Much like Incoterms, there are many different types of Bill of Ladings, depending on where you are shipping to, what commodity you are shipping and what are your needs. The type of Bill of Lading you encounter might be based on who issued it, the mode of transport, or the relationship between yourself and the shipper – for example, if you’ve paid for goods/transportation upfront or on credit.

At Twill, our teams can give customers an understanding of what Bill of Lading their shipment might require. With us, you can choose between two types of Bill of Ladings:

  • Original Bill of Lading: The Bill of Lading is the primary document used in sea transport. It functions as a contract of carriage, transport goods receipt and a document of title affording ownership. To receive the cargo, the buyer (also referred to as “consignee” on the Bill of Lading) will need to present the Original Bill of Lading, or when we, as Twill receive the order from the supplier (also referred to as “shipper” on the Bill of Lading) to Telex Release the shipment to the consignee.

  • Seaway Bill: The Sea Waybill is another key document used in sea transport when the supplier (also referred to as ‘shipper’) decides to release ownership of the cargo to the buyer (also referred to as “consignee” on the Sea Waybill) immediately. This means that the cargo can be picked up by the party identified in the Sea Waybill without presenting a document of ownership. A Sea Waybill is proof of a contract of carriage and a transport goods receipt but does not give title to the goods.

What is a Telex Release?

It’s worth a quick note here on something else you might encounter in your shipping, a Telex Release. A Telex Release is a message that is sent by an agent or shipping line from the origin to the office at the customs destination. It can also be sent from an agent to signify that the shipper has already surrendered the OBL (Original Bill of Lading) issued to them.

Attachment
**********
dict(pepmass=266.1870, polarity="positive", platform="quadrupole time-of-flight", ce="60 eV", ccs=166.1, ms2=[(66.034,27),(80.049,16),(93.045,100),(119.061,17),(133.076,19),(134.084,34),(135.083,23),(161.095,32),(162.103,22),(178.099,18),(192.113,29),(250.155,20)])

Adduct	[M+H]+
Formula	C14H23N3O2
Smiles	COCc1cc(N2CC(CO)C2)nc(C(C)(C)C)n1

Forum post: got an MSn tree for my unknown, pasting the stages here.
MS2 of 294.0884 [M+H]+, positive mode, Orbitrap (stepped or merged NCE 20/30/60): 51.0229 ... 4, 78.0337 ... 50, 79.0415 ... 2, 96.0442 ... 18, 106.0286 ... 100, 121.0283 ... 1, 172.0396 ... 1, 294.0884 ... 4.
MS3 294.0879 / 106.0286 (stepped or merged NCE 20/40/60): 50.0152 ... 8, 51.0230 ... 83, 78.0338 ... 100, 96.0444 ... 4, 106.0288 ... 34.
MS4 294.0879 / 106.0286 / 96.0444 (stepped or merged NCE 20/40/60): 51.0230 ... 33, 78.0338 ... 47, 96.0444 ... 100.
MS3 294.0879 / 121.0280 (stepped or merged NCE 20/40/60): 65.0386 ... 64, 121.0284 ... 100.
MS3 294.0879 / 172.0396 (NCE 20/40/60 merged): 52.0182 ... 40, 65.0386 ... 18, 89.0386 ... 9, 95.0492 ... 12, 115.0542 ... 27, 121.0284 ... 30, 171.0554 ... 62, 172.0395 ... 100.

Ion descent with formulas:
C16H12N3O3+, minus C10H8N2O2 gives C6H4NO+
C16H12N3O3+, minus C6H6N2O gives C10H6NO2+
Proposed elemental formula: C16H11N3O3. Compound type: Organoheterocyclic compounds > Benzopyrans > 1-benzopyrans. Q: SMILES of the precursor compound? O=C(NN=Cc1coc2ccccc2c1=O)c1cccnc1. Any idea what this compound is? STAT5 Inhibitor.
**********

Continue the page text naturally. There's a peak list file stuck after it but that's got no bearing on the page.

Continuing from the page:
As logistics enters the digital age, more is being done to digitise processes. The Telex Release is not a type of Bill of Lading, but a method of releasing a Bill of Lading electronically. A Telex Release is only relevant to shipments where an Original Bill of Lading had been issued. When a shipment is telex released, it means the Cargo Owner/ Transport Document Receiver had agreed and authorised the carrier to release the container/ cargo to a named Release to party, without the presence of the Original Bill of Lading.

So, the Bill of Lading is the key to unlocking international logistics. It’s the pass that gets you through the door, but it relies on being correctly issued and – most importantly – correctly filled out. Take your time getting to grips with the documentation before you book.

Feel ready to tackle your logistics? Why not sign up to Twill today to explore the platform, browse routes and start booking? Our customer care team will be on hand to help you through the process or tackle any other logistics questions you might have!

For more insights and updates like this, take a look at our Knowledge Hub!